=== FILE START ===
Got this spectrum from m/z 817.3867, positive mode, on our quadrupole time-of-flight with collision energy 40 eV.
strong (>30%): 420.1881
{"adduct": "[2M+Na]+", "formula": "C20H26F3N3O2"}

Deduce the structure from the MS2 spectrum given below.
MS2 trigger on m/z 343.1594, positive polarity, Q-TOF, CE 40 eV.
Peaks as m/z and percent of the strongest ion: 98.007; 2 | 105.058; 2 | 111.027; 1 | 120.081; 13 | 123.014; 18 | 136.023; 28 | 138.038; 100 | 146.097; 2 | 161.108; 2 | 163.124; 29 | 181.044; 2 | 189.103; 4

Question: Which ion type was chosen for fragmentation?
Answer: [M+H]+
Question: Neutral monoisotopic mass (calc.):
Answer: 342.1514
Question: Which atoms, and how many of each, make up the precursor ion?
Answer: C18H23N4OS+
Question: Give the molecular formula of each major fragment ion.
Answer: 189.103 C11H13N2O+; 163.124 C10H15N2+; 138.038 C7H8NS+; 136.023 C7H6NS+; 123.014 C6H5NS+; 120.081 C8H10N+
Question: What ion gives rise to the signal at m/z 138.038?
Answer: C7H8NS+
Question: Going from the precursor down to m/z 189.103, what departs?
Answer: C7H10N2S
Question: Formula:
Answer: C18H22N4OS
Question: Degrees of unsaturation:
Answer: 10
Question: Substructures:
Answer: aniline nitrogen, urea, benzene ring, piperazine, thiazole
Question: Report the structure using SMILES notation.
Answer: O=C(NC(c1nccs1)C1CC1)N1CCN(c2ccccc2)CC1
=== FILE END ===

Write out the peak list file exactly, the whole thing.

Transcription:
Got this spectrum from m/z 817.3867, positive mode, on our quadrupole time-of-flight with collision energy 40 eV.
strong (>30%): 420.1881
{"adduct": "[2M+Na]+", "formula": "C20H26F3N3O2"}

Deduce the structure from the MS2 spectrum given below.
MS2 trigger on m/z 343.1594, positive polarity, Q-TOF, CE 40 eV.
Peaks as m/z and percent of the strongest ion: 98.007; 2 | 105.058; 2 | 111.027; 1 | 120.081; 13 | 123.014; 18 | 136.023; 28 | 138.038; 100 | 146.097; 2 | 161.108; 2 | 163.124; 29 | 181.044; 2 | 189.103; 4

Question: Which ion type was chosen for fragmentation?
Answer: [M+H]+
Question: Neutral monoisotopic mass (calc.):
Answer: 342.1514
Question: Which atoms, and how many of each, make up the precursor ion?
Answer: C18H23N4OS+
Question: Give the molecular formula of each major fragment ion.
Answer: 189.103 C11H13N2O+; 163.124 C10H15N2+; 138.038 C7H8NS+; 136.023 C7H6NS+; 123.014 C6H5NS+; 120.081 C8H10N+
Question: What ion gives rise to the signal at m/z 138.038?
Answer: C7H8NS+
Question: Going from the precursor down to m/z 189.103, what departs?
Answer: C7H10N2S
Question: Formula:
Answer: C18H22N4OS
Question: Degrees of unsaturation:
Answer: 10
Question: Substructures:
Answer: aniline nitrogen, urea, benzene ring, piperazine, thiazole
Question: Report the structure using SMILES notation.
Answer: O=C(NC(c1nccs1)C1CC1)N1CCN(c2ccccc2)CC1